Howard first discovered that British art of the 19th century was far more adventurous than it's given credit for when he visited his local gallery in Manchester as a schoolboy. Even today it's in the great provincial art galleries in which some of our most provocative sexual art can be found, thanks to those Victorian men of trade and industry, like soap billionaire William Lever, whom we often deride as prudish and philistine.

William Etty is York's most distinguished artistic son and yet Howard finds that not a single one of his nudes is on show here. We may laugh at the Victorians for what we think of as their prudery and repression but it seems we are hedged in by more moral prohibitions than they were.


Episode 4 - Visions of England:



At a time when Britain's contemporary art world has been dominated by the 'Sensation' generation of Damien Hirst and Tracey Emin, it's easy to dismiss English landscape art as nothing more than tea towel culture. That would be a big mistake, argues Sir Roy Strong.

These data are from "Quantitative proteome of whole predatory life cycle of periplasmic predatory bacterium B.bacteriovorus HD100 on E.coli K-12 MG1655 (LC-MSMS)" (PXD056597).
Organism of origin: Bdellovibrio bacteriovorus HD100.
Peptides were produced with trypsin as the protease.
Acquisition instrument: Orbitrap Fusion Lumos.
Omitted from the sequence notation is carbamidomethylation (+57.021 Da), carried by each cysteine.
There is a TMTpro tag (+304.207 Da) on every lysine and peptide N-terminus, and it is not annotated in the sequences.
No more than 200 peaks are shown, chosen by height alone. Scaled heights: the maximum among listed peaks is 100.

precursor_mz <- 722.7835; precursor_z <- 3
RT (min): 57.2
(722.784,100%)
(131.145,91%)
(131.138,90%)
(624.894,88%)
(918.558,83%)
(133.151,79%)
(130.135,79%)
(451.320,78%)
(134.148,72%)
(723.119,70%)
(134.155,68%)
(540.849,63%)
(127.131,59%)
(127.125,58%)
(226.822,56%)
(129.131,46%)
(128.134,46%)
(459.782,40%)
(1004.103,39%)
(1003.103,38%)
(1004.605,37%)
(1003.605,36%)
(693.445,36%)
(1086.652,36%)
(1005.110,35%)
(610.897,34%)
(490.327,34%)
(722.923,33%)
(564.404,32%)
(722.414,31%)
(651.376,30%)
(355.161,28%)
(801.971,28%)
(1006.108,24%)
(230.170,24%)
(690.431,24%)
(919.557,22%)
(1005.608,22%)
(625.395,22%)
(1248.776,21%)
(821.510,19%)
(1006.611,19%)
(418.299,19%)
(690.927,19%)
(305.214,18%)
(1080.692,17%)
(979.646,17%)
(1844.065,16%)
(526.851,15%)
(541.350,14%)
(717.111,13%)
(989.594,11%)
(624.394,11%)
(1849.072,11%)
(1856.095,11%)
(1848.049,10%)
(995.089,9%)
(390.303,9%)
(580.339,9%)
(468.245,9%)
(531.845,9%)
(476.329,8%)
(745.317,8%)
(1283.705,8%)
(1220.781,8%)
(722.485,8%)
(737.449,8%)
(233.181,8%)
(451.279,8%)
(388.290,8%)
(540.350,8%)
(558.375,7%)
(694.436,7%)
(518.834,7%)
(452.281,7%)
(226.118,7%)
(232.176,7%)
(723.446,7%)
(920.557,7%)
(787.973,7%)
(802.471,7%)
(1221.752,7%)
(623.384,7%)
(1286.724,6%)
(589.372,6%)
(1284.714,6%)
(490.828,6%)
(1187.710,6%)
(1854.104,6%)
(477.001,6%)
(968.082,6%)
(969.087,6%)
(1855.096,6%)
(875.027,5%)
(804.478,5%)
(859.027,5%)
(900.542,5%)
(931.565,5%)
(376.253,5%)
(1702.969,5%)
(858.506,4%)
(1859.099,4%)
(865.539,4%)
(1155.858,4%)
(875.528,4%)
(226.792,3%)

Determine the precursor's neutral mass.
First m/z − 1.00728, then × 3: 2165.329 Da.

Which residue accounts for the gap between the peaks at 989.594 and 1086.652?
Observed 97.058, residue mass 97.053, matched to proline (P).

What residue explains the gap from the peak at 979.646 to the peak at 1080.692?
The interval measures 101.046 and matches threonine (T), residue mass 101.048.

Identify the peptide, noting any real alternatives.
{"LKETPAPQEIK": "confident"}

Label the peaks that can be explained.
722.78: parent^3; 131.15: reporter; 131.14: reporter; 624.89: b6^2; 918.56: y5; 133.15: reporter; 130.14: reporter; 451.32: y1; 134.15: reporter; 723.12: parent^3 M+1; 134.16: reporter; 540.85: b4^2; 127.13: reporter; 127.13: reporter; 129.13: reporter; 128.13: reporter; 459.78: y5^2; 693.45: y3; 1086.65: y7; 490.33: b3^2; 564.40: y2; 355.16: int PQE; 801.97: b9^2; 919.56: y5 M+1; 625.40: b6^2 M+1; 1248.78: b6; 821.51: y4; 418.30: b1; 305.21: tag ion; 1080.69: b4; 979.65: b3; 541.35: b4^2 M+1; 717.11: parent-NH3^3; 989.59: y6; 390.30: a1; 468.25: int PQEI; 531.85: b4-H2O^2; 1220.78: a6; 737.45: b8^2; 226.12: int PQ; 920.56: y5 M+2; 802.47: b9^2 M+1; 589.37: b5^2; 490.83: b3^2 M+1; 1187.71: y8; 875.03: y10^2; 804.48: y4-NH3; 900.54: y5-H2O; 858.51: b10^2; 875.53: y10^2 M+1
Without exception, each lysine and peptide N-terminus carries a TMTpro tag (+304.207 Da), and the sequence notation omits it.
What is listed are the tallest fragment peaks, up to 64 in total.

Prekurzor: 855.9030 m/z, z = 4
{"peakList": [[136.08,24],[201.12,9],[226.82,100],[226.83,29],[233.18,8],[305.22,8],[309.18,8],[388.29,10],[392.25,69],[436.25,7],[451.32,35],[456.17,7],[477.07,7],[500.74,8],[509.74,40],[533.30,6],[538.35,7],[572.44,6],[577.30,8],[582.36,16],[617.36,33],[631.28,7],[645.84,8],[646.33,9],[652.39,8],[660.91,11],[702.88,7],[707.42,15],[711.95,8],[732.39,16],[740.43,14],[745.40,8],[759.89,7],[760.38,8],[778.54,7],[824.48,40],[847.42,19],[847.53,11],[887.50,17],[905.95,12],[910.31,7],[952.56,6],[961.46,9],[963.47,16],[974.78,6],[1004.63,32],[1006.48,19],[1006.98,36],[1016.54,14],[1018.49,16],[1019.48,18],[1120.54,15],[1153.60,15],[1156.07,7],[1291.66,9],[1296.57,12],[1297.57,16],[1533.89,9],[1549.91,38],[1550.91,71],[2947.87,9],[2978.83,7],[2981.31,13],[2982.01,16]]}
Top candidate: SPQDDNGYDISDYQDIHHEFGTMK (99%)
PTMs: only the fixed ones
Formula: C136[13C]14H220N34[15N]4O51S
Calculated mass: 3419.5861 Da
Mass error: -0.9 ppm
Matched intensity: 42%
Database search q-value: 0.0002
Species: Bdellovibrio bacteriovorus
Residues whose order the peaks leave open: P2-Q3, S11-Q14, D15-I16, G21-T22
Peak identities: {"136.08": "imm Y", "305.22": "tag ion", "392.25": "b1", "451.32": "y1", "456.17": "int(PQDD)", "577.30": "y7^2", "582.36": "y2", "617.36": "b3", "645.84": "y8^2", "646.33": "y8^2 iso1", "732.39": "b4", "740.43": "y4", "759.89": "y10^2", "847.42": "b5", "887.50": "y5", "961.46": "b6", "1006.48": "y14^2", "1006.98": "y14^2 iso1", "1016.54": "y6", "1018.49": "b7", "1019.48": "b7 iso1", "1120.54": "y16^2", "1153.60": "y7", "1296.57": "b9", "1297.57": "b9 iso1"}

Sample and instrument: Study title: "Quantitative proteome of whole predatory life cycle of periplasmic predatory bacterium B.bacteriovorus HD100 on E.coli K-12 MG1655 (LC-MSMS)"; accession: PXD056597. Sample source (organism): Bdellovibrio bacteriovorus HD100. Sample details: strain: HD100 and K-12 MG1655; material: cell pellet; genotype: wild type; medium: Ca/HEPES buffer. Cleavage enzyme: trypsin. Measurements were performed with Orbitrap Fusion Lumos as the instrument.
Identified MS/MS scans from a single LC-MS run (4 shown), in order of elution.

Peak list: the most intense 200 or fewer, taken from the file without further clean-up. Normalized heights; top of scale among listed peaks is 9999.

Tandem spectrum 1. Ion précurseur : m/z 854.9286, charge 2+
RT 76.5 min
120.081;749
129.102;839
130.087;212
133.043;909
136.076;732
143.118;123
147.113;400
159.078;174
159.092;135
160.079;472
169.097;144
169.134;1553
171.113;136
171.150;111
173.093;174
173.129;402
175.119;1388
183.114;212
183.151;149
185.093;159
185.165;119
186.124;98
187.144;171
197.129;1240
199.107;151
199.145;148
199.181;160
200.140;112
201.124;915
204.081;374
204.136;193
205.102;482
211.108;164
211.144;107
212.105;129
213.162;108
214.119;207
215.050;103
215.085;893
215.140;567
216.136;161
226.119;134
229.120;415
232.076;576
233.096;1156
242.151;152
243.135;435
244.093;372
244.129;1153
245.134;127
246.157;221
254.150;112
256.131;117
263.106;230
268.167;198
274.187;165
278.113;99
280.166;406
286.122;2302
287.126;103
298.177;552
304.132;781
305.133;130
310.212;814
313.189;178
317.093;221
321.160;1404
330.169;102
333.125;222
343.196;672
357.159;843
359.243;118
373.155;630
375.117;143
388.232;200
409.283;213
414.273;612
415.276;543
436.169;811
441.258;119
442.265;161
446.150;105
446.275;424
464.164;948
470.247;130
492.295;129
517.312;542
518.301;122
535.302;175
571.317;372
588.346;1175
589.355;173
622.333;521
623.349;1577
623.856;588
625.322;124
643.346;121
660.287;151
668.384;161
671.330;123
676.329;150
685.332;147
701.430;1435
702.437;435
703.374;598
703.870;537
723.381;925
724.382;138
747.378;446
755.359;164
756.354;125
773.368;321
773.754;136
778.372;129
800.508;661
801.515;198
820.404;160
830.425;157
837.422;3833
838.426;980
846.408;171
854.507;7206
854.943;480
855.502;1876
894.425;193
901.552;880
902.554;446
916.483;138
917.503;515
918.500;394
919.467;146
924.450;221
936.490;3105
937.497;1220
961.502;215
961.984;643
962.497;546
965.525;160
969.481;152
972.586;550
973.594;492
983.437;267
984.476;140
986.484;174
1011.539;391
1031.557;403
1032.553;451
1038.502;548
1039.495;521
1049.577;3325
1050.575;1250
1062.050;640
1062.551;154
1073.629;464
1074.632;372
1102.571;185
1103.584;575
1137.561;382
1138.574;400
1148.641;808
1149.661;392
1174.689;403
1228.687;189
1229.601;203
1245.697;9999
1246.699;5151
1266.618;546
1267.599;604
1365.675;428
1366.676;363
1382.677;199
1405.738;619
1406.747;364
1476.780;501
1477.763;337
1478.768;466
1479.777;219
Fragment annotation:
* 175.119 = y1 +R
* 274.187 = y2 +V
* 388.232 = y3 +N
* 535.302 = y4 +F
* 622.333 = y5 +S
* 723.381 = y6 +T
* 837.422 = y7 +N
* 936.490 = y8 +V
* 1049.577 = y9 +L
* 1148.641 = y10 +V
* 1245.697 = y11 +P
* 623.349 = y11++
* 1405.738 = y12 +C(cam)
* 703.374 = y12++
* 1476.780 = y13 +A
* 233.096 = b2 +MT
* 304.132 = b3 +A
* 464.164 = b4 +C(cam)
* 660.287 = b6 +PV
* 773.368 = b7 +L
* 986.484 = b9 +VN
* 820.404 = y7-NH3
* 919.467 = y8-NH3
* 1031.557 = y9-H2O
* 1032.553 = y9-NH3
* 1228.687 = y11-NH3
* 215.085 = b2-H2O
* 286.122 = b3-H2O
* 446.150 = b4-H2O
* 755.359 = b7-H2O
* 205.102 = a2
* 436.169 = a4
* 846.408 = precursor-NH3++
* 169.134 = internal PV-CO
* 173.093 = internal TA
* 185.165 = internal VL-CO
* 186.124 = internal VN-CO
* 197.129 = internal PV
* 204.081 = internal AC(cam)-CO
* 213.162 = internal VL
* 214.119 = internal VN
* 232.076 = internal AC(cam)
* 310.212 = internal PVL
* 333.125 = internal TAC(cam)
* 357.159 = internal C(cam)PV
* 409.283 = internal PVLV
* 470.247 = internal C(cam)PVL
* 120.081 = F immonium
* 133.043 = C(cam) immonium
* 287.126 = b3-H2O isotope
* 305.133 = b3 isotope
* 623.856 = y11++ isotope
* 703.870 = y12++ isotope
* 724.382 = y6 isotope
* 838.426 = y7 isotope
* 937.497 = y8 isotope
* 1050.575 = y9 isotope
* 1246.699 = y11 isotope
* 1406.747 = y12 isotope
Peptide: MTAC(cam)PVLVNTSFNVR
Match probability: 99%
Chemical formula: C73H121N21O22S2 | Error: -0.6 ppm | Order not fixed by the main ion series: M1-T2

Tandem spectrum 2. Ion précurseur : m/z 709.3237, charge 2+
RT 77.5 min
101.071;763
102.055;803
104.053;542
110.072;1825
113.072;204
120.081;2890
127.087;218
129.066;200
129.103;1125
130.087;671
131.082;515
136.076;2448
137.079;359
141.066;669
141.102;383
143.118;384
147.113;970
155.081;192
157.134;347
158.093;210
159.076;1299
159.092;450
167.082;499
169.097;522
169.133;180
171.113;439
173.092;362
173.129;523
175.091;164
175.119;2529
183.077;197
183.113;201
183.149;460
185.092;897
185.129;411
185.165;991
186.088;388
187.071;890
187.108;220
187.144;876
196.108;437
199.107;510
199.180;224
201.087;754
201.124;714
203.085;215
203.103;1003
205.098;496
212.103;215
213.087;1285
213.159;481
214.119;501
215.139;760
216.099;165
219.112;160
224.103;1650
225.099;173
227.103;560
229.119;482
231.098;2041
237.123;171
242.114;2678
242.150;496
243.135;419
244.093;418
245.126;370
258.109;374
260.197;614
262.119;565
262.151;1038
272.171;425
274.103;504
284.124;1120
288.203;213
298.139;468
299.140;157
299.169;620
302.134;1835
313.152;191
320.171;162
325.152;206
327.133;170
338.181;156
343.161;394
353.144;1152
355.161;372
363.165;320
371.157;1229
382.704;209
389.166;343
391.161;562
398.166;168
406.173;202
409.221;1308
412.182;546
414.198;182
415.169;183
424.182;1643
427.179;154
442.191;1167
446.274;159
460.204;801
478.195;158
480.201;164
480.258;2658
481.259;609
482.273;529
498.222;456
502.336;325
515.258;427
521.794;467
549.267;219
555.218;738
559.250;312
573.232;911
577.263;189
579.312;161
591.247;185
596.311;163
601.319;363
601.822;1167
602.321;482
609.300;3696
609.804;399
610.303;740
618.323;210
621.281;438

Far from being a succession of chocolate box cliches, the genius of English landscape art is that it affords a sometimes shocking and subversive insight into the country's deepest fears.

What we see at first glance can be deceptive. Take that great national icon: Constable's The Haywain. On the surface it's an image of an idyllic pastoral scene but in its time it was revolutionary. Visitors to the Royal Academy in 1821 were horrified that Constable should exhibit a piece of local landscape on a scale usually reserved for subjects from the Bible or national history.

It was painted during a period when England was engaged in bloody war against France, there was turbulence in the countryside and industrial revolution in the cities.